3 Likes    Bookmark   February 11, 2013 at 6:29PM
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Judyg is correct! You are paying the contractor, right? My contractor subs out certain parts of the job and will ask me to pay certain subs directly but that is the rare exception. The contractor has ALL the leverage if he is paying the subs which is why you shouldn't pay them directly and why the general adds so much value. M
4 Likes    Bookmark   February 11, 2013 at 6:32PM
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Why is there solder in the tub anyway?! The rough in plumbing stage should have happened before the tub was installed in the bathroom.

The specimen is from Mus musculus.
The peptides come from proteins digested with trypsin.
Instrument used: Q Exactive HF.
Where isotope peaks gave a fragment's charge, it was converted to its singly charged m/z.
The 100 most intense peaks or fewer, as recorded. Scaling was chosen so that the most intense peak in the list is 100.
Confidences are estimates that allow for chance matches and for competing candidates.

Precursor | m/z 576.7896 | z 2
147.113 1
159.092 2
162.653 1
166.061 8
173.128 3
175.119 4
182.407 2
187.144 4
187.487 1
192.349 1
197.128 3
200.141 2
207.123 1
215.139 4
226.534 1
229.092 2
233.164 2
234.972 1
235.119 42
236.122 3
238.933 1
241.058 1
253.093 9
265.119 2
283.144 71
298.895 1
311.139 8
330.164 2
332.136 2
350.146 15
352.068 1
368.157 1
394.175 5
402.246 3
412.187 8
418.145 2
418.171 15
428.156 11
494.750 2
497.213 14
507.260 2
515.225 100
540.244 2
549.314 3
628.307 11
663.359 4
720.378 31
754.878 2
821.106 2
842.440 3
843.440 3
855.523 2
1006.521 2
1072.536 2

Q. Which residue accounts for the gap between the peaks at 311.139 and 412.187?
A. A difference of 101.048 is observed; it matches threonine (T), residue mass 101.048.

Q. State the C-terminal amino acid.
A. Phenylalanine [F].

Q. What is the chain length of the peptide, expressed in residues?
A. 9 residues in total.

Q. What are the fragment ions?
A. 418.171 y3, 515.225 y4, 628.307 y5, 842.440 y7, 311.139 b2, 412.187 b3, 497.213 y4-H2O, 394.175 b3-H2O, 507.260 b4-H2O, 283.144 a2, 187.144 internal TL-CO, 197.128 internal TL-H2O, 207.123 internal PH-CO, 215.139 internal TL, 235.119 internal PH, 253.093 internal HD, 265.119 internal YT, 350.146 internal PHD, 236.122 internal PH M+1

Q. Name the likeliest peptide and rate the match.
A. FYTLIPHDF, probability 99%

2 Likes    Bookmark   February 11, 2013 at 6:34PM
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Ironwood Builders
it is disgraceful. No doubt about it. The valve is set too low, should be about thigh high, no lower. The scar from the solder on the acrylic is repairable..at no cost to you...but the valve and the tile and the plumbing behind the wall need to paid for by your builder. I build, I take the time to talk to the plumber about valve and fixture location on every single fixture on every single job. Still stuff goes wrong, like the toilet angle stop that was in the middle of the top edge of the baseboard...on only one bath out of four. My plumber and my crew fixed it. No charge....heck the homeowner didn't know until I told them. Take my comments to your builder....please. The workmanship is unacceptable. BTW, I was tasked by a homeowner to fix the fact that the plumber, whom she hired, not me, had run hot water to the toilet. I proposed a fix...and a cost...last I ever heard of the problem. No hot water to a tub/shower is a different kettle of fish.